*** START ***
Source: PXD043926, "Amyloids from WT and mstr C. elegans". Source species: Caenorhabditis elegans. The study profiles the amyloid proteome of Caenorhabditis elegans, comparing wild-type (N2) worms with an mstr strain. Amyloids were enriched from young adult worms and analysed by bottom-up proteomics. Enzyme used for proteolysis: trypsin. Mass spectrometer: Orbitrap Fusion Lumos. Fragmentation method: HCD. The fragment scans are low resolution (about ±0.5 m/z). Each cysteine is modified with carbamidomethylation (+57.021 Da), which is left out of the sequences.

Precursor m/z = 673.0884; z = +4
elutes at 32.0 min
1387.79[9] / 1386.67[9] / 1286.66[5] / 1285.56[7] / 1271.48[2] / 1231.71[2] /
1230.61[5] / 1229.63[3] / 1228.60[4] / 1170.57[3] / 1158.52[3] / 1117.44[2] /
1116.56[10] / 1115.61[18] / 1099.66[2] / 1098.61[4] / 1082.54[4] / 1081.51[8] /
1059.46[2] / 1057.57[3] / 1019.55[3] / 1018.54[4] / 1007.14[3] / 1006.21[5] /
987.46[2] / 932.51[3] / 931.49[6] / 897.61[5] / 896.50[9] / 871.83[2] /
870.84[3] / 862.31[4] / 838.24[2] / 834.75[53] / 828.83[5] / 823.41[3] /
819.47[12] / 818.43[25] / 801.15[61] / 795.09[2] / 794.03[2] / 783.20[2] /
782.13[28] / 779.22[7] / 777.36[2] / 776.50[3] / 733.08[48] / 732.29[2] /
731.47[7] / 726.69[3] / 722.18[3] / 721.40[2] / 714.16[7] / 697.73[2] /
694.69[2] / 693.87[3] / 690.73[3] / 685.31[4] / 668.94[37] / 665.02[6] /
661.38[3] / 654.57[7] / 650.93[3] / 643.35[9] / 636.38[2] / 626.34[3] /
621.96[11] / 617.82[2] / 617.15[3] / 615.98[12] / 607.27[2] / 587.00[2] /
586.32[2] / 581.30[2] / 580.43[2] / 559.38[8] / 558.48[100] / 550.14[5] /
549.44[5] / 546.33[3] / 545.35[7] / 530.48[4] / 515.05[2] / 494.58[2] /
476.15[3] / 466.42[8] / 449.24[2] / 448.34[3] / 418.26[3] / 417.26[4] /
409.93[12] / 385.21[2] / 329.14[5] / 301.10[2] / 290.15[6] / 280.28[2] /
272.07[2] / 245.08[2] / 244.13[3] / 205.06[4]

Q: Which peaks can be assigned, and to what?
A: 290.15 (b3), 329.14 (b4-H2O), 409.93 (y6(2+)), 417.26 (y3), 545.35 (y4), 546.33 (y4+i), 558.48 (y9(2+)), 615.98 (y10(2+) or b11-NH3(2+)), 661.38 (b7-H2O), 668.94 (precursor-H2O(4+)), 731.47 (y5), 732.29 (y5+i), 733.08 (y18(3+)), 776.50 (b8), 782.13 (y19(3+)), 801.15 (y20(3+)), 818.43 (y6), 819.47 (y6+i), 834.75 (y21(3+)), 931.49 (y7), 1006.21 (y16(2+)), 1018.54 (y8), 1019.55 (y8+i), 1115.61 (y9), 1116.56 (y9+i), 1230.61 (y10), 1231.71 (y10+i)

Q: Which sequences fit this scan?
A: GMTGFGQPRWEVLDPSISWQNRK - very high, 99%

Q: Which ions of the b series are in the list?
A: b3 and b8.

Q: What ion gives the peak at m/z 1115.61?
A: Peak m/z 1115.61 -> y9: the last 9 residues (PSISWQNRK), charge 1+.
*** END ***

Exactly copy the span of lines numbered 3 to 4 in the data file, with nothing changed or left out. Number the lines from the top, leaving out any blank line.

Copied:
elutes at 32.0 min
1387.79[9] / 1386.67[9] / 1286.66[5] / 1285.56[7] / 1271.48[2] / 1231.71[2] /